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As schools limped towards Christmas, numbers of Omicron infections continued to rise and the outlook for the spring term was beginning to look decidedly uncertain. Former head teacher Michael Evans looks at some of the problems schools will now be facing in the first weeks of 2022.
Last year, typical levels of winter illnesses were not seen in schools due to Covid-19 restrictions. This winter more exposure to common viral infections means increased risk of outbreaks of the four major illnesses likely to affect school-age children: respiratory syncytial virus (RSV) Influenza or flu, Norovirus, and Covid-19.
In its Make It Count campaign, the Mental Health Foundation points out that young people are currently facing unprecedented pressures which are contributing to a range of mental health problems including anxiety, depression, self-harm and eating disorders. It says that more than 1 in 10 children aged 10–15 say they have no one to talk to or would not talk to anyone in school if they feel worried or sad.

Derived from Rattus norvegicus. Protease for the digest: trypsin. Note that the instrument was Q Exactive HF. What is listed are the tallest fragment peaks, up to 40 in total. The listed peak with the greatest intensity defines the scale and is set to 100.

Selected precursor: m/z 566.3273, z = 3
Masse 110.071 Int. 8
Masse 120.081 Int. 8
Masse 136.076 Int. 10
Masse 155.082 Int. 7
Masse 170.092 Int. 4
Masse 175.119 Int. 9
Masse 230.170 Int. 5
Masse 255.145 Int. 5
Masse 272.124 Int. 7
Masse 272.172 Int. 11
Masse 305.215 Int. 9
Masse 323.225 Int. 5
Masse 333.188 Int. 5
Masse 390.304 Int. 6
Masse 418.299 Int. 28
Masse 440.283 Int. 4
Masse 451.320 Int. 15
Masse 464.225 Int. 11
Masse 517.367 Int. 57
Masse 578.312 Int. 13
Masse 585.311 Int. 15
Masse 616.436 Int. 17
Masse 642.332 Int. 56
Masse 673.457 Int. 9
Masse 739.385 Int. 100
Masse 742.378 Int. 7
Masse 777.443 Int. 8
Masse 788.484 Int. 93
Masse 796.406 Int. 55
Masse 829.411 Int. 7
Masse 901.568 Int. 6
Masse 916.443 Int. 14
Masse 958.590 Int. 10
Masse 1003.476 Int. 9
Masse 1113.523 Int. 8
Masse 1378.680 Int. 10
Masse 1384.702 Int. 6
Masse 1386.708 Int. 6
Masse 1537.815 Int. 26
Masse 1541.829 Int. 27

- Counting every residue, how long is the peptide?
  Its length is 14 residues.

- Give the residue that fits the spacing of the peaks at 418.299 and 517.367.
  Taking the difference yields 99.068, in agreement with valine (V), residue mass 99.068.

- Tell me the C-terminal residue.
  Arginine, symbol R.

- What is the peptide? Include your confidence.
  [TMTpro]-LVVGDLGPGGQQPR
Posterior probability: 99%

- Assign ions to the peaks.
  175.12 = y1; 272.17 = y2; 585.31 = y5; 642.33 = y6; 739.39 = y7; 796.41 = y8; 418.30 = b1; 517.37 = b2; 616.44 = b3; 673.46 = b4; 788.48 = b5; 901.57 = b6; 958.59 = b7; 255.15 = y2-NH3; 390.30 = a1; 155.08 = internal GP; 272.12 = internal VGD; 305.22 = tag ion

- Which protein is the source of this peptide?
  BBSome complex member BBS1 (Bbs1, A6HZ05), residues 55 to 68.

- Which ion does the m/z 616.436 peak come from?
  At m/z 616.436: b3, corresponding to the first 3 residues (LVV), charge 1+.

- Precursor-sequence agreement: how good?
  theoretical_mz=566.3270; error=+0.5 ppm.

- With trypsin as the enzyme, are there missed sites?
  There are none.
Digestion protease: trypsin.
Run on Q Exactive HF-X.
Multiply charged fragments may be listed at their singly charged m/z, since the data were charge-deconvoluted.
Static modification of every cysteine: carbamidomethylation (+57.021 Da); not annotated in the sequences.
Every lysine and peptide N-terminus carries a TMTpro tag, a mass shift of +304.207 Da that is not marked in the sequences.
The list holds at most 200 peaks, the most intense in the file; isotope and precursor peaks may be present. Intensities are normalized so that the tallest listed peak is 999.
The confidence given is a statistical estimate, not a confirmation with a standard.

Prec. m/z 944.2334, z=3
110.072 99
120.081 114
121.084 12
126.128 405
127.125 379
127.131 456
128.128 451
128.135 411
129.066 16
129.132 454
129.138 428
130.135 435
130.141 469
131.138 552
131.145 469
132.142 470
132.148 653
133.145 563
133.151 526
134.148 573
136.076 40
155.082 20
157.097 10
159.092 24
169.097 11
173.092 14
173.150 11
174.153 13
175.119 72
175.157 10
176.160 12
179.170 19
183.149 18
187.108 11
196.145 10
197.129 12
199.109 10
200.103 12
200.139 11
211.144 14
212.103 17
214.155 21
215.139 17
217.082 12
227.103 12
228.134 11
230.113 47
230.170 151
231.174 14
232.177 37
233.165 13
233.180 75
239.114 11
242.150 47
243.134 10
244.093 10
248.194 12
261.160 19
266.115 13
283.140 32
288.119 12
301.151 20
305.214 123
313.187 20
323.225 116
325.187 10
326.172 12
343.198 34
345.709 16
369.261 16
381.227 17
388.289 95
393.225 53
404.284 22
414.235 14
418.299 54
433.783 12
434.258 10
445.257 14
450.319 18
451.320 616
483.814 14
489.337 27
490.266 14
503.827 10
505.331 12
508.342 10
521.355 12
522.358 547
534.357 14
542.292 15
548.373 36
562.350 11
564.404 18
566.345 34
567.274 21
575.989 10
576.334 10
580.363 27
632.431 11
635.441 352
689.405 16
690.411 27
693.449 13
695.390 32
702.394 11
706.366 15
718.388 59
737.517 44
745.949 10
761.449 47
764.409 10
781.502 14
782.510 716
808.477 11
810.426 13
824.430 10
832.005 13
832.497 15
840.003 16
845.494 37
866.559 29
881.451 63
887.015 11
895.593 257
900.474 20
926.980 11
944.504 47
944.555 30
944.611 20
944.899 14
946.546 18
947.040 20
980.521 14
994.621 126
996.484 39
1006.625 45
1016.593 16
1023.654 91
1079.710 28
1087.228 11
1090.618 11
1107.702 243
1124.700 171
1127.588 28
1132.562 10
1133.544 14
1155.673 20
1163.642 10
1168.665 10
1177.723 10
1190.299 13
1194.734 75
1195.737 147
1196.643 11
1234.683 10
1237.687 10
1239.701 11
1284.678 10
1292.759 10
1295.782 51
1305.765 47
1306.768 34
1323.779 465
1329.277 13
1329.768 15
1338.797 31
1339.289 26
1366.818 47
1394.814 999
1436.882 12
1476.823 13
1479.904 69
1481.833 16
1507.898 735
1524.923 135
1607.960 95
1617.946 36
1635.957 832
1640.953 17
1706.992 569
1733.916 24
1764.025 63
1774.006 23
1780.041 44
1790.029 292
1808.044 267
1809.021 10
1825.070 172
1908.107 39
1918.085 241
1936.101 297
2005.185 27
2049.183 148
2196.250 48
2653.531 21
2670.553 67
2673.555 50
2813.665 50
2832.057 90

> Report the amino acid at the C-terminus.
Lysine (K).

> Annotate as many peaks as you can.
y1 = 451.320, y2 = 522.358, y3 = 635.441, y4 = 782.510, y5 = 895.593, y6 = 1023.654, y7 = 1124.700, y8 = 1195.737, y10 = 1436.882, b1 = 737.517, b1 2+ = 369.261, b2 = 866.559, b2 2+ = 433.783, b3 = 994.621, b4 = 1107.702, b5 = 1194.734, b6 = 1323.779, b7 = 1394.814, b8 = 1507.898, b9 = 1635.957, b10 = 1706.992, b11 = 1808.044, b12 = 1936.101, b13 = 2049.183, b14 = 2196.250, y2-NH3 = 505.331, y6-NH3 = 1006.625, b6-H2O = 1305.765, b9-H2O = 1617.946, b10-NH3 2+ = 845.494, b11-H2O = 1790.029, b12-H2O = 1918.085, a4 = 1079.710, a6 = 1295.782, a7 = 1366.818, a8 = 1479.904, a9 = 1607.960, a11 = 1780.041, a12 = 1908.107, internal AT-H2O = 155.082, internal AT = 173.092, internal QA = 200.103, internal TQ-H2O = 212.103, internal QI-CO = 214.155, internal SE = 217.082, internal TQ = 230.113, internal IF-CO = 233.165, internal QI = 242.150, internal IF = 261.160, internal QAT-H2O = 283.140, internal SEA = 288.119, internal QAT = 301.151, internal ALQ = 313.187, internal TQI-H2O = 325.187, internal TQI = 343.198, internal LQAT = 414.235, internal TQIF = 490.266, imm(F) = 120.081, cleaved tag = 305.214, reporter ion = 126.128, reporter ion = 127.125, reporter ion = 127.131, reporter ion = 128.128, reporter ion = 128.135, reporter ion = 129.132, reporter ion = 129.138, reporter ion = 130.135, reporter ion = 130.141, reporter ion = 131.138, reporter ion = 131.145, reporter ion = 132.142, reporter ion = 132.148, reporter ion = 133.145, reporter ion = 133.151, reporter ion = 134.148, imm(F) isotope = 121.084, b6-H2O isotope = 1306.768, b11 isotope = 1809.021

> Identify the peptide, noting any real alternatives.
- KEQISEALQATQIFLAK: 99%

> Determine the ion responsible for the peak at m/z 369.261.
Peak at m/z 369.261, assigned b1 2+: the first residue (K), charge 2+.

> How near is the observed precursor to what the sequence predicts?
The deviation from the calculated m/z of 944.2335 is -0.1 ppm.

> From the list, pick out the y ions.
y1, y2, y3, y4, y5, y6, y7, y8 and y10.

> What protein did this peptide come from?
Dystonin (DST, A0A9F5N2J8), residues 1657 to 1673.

The risks from Covid-19 are still very much present in the workplace and it is important to remember that employers have a duty of care towards their employees to protect the health and safety of their workforce. This information is being continually checked and updated.
Storm Arwen, which hit the UK in November, has already brought extreme winter weather this year, including high winds, snow and bitter cold. It left widespread disruption in its wake, including power cuts for large numbers of people. What are the risks to schools and early years providers during the winter months and what do they have to do to ensure that everybody stays safe?
One of the major tools you can use to combat Covid transmission is ventilation in the workplace. Unfortunately, during the winter months, opening windows and doors can have a detrimental effect on working conditions. Working in a cold environment can feel unpleasant and distracting. If your workplace is too cold, it can also pose health risks.